Dakar/Abuja/Brussels : Nigeria’s politics is sliding dangerously towards violence before, during and after the February 2015 elections. With only three months to the polls, mitigating bloodshed requires urgent improvements in security and electoral arrangements, as well as in political mindsets.
Nigeria’s February 2015 general elections, essentially between the ruling People’s Democratic Party (PDP) and the opposition All Progressives Congress (APC), will be a fierce contest. The Boko Haram insurgency, competing claims to the presidency between the majority Muslim north and majority Christian south, inadequate electoral arrangements and apparent bias by security agencies all point toward a very perilous contest whose results may also be disputed. In its latest report, Nigeria’s Dangerous 2015 Elections: Limiting the Violence, the International Crisis Group examines the volatile environment in which electoral preparations are taking place and outlines measures that need to be taken urgently to curb the looming violence.
The report’s major findings and recommendations are:
The electoral environment is highly destabilised by insecurity, particularly in the North East. The federal government must strengthen its security apparatus; work closely with relevant state governments toward achieving better results from its counter-insurgency operations; collaborate much more effectively with neighbouring countries, bilaterally and through regional platforms, and ensure elections are held in all states.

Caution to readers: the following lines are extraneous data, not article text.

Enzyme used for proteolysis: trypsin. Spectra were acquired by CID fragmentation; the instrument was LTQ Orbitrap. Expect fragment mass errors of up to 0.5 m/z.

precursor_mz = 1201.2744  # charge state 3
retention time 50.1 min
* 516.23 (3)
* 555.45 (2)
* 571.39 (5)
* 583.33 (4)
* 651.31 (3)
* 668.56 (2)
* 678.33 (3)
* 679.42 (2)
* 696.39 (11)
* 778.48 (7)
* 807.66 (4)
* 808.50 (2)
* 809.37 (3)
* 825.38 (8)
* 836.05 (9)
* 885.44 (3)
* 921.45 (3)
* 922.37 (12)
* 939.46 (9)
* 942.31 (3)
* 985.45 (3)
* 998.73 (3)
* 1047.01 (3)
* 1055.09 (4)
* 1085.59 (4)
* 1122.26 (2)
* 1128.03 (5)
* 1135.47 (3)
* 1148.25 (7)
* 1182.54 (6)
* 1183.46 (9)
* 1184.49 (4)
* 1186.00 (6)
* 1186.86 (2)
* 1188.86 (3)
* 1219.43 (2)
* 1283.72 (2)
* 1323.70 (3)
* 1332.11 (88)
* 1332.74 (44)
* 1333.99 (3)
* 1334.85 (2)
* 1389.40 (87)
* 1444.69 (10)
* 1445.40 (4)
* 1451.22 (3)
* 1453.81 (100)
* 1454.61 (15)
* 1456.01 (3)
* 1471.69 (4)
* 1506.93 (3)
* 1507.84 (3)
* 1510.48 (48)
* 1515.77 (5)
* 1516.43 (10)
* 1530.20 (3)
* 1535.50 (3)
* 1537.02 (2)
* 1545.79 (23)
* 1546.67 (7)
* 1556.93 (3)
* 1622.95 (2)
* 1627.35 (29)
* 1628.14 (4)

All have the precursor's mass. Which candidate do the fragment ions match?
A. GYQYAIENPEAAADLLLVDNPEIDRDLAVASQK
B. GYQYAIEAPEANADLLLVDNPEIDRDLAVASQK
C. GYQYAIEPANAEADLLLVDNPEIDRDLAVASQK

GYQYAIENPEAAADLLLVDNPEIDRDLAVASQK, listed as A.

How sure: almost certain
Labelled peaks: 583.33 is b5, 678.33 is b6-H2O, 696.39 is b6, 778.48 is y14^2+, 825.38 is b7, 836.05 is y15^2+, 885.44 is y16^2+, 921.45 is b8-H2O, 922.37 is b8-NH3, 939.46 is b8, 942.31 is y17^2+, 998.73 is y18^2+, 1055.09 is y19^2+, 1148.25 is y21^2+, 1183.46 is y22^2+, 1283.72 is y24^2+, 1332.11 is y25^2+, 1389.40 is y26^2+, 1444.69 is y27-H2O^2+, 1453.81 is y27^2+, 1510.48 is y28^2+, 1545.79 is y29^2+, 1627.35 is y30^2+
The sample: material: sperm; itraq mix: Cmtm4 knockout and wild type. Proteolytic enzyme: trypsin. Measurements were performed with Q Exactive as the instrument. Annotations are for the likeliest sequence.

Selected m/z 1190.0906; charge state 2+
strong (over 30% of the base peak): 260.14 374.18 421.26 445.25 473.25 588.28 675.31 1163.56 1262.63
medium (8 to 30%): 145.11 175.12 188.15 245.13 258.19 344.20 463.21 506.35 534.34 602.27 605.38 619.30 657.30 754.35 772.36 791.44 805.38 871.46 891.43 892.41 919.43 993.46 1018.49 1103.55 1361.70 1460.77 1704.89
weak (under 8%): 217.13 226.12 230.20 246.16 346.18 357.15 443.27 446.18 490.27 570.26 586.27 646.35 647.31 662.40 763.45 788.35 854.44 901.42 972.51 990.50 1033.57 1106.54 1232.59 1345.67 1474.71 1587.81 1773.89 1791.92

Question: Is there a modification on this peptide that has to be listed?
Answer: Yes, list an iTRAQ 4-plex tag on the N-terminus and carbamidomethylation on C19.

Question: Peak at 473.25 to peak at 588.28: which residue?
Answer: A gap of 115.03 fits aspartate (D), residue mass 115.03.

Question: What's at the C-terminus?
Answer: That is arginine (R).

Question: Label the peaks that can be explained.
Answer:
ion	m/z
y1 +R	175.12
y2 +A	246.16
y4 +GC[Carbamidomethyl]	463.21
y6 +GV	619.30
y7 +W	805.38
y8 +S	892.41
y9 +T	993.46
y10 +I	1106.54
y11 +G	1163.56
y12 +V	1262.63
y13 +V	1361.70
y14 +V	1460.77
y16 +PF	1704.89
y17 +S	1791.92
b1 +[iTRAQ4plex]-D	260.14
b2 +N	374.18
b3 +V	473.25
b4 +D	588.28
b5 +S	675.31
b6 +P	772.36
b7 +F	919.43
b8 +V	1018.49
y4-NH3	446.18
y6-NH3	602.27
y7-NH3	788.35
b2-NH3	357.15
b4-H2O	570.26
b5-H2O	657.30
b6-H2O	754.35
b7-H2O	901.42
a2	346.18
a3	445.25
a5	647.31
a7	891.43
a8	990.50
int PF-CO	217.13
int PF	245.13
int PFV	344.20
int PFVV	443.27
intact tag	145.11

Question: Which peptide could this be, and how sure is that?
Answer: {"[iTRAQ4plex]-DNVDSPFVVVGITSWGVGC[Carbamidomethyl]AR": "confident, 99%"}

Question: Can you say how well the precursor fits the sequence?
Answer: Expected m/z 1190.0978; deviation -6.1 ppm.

Preparations for the elections suffer from a deficient legal framework and lack of confidence in the Independent National Electoral Commission (INEC) and the security agencies. The National Assembly needs to prioritise amendment of the electoral law, particularly establishing an election offences tribunal. INEC needs to build confidence, including by speedily producing a credible voter register. Security agencies need to demonstrate neutrality in their relations with all parties.
Leaders of political parties and of regional, ethnic and religious “pressure groups” are significantly influencing electoral preparations and voters’ expectations of their outcomes. Party leaders and candidates should comply with the code of conduct their parties signed voluntarily and hold their supporters accountable to its provisions. Regional, ethnic and religious leaders must also refrain from inflammatory rhetoric and ensure their followers pursue their political aspirations peacefully.
Nigeria’s international partners should engage all major political actors toward preventing or mitigating violence before, during and especially after the polls.
“Boko Haram’s insurgency makes these elections particularly fraught, but it is only a microcosm of the country’s deepening political, religious and ethnic divides” says Nnamdi Obasi, Nigeria Senior Analyst. “With only three months to the polls, a sense of urgency is more than ever imperative, particularly on the part of the government and the election-management and security agencies”.
“As Africa’s most populous country and largest economy, Nigeria would pose a very real security threat if it were destabilised by election violence”, says EJ Hogendoorn, Africa Program Deputy Director. “Salvaging the situation requires concerted efforts by all national actors and international partners”.